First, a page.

From DT Online
Early Greek mathematicians, and in particular Apollonius, provided most of our understanding of the properties of the three principle Conic Sections, Ellipse, Parabola and Hyperbola (plus the circle as a fourth conic).
This work of Apollonius was extended by Pappus of Alexandria to describe Conic Sections in terms of a Focus, a Directrix and the resulting Eccentricity for each conic (i.e. for any point on a conic section the ratio of its distance from the Focus to its distance from the Directrix is a constant known as the Eccentricity of the conic - it is a measure of how far the conic deviates from being circular).
Using this idea, any conic can be drawn as a Loci as follows:
- Drawn a line to represent the main Axis.
- Draw a line perpendicular to the Axis to create the Directrix.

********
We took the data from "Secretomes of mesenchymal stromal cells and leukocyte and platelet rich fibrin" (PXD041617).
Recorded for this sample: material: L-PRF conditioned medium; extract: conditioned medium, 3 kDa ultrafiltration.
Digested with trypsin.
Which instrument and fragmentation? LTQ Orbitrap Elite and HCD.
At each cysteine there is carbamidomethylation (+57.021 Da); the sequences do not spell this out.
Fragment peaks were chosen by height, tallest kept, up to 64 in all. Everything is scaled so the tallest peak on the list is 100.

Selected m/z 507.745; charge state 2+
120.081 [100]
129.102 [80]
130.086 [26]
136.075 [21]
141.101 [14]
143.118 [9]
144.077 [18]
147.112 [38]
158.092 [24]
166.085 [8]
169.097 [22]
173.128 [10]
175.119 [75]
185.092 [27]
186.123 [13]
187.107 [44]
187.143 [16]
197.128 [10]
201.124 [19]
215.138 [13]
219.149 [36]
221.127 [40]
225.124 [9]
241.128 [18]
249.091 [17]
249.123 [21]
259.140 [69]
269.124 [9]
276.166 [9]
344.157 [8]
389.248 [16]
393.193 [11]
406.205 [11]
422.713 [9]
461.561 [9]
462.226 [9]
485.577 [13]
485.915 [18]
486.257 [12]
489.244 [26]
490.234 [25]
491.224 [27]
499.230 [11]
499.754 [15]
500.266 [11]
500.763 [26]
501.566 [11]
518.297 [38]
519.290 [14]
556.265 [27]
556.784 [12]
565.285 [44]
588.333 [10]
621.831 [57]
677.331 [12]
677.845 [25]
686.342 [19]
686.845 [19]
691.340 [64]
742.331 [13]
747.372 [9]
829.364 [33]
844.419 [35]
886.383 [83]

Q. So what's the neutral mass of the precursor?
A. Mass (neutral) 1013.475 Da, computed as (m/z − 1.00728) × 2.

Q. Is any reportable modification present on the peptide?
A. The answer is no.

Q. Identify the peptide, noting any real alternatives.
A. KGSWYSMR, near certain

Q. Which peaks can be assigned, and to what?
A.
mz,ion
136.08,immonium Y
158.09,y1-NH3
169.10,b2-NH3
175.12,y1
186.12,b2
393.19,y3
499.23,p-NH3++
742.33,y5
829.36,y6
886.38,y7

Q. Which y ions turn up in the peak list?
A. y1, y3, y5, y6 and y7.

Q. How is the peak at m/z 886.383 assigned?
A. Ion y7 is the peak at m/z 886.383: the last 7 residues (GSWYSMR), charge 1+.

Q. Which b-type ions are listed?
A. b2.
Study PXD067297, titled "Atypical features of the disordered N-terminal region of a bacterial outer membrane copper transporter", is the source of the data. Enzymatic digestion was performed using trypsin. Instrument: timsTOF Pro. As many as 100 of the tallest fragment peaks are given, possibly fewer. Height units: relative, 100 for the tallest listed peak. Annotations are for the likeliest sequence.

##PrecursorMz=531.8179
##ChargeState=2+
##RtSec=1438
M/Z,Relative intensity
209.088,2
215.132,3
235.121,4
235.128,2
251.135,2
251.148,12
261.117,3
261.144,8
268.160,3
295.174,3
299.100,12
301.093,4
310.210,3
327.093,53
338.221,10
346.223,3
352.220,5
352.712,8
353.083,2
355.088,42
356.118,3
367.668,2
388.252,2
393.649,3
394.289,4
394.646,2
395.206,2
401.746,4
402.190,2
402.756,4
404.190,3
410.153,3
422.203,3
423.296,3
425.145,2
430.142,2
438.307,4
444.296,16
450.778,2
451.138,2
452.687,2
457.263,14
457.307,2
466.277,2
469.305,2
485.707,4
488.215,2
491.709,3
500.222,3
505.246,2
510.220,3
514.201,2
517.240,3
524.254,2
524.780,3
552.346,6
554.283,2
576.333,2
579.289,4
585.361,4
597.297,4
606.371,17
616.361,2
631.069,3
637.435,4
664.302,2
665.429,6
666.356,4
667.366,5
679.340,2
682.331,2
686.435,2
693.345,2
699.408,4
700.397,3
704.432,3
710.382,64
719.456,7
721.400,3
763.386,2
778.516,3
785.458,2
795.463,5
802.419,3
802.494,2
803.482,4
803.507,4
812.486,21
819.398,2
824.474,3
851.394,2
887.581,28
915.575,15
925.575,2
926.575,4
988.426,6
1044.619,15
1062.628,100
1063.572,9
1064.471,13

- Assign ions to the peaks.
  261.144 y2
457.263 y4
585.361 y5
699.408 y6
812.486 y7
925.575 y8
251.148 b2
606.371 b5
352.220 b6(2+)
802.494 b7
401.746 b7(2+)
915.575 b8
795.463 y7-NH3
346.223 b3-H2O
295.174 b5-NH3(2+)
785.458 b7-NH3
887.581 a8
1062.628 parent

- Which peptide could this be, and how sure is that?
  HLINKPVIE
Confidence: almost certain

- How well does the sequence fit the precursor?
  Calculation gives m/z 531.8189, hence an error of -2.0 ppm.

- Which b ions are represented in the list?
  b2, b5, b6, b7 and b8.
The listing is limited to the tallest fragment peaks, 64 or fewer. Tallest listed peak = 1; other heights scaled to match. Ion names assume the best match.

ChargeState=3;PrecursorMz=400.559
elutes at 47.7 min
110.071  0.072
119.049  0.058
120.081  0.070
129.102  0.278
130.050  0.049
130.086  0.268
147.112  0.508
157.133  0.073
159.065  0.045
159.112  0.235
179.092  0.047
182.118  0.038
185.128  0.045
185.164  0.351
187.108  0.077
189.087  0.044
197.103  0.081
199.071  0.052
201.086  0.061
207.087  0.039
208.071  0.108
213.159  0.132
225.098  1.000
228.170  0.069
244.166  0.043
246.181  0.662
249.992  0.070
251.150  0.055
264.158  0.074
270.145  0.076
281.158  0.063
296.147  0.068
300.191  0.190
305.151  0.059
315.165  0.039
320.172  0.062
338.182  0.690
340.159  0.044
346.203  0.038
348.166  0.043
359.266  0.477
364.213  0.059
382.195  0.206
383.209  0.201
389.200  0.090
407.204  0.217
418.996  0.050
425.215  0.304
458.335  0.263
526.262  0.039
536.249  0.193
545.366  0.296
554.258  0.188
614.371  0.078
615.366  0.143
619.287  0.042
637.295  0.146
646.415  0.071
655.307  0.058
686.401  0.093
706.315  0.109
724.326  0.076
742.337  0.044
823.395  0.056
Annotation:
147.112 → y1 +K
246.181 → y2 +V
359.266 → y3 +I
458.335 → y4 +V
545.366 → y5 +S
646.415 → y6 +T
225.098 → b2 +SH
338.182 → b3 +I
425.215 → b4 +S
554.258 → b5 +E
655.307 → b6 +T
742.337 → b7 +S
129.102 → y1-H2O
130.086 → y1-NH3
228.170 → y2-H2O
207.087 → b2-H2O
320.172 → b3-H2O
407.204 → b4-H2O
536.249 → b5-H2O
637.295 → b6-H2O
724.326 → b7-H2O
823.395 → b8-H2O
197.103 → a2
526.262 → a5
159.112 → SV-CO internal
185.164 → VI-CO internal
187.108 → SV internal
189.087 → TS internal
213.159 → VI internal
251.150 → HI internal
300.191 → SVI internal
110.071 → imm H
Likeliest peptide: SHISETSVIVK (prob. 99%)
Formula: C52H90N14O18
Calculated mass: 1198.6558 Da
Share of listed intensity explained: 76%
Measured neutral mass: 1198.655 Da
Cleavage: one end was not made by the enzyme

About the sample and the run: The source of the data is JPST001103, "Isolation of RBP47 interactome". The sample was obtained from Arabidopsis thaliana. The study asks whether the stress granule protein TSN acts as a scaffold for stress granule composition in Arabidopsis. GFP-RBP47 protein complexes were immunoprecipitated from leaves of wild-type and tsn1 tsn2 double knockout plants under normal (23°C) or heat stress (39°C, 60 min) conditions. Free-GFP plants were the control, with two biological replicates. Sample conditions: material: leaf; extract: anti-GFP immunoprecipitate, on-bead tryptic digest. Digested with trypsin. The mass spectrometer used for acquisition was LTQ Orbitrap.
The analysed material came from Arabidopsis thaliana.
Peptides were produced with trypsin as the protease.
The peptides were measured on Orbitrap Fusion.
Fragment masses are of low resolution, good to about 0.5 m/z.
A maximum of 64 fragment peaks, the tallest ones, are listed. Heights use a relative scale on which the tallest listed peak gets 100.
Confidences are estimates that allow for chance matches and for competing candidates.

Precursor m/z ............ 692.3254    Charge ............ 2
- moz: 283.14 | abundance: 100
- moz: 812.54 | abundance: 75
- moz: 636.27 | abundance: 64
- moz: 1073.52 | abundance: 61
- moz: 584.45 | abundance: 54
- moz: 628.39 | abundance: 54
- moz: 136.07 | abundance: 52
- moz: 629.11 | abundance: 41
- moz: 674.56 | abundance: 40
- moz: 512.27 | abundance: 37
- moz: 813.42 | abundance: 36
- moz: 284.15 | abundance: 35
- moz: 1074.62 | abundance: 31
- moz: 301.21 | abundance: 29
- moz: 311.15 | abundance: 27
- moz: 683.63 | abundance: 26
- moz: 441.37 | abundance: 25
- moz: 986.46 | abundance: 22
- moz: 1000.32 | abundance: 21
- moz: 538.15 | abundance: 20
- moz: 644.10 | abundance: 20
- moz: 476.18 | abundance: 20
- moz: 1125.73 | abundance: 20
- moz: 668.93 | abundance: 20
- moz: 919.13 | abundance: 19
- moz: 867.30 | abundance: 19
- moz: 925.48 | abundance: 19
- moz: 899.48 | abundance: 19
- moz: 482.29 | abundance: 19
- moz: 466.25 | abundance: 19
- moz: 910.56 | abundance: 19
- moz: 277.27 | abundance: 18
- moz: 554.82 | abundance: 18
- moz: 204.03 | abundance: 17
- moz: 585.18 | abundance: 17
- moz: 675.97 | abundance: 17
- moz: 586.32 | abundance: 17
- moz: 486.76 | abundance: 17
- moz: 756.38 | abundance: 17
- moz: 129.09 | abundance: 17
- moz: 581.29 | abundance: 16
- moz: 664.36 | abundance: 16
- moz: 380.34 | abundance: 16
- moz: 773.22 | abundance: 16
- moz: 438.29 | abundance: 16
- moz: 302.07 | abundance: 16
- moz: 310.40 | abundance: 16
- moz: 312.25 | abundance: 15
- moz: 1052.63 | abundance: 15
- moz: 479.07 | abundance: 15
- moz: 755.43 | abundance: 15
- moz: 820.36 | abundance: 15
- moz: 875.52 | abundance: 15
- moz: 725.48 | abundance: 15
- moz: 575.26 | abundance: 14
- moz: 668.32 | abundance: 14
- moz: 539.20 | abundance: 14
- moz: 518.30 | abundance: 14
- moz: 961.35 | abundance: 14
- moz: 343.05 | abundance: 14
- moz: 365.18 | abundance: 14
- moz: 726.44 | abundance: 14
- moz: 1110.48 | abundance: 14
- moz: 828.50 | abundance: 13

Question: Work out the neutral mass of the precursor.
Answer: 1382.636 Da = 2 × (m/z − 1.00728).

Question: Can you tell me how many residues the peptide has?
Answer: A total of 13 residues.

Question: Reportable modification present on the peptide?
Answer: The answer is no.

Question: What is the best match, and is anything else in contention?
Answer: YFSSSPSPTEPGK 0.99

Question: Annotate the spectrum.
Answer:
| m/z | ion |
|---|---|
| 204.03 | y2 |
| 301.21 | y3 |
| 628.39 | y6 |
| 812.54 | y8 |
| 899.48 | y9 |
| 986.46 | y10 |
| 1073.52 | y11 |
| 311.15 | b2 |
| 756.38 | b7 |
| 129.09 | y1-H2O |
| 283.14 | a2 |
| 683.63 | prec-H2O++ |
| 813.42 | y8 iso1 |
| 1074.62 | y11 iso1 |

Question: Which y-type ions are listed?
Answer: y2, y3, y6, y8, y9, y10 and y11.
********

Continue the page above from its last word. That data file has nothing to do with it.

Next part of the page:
- Mark points along the Axis in the ratio of the Exccentricity - these plot the Vertex and Focus.
- Plot additional points on the conic such that the distances from the Focus and Directrix are in the ratio of the Eccentricity.
The derivation of these properties can be seen below. The starting point is the circular line of contact between a cone and a sphere placed inside it. The sphere is known as the Focal Sphere and where the circular line of contact projects on to the section plane gives the intersection between the Axis and the Directrix. The point of contact, or tangency, between the sphere and the section plane is the Focus. The Vertex is the intersection between the section plane and the generating side of the cone.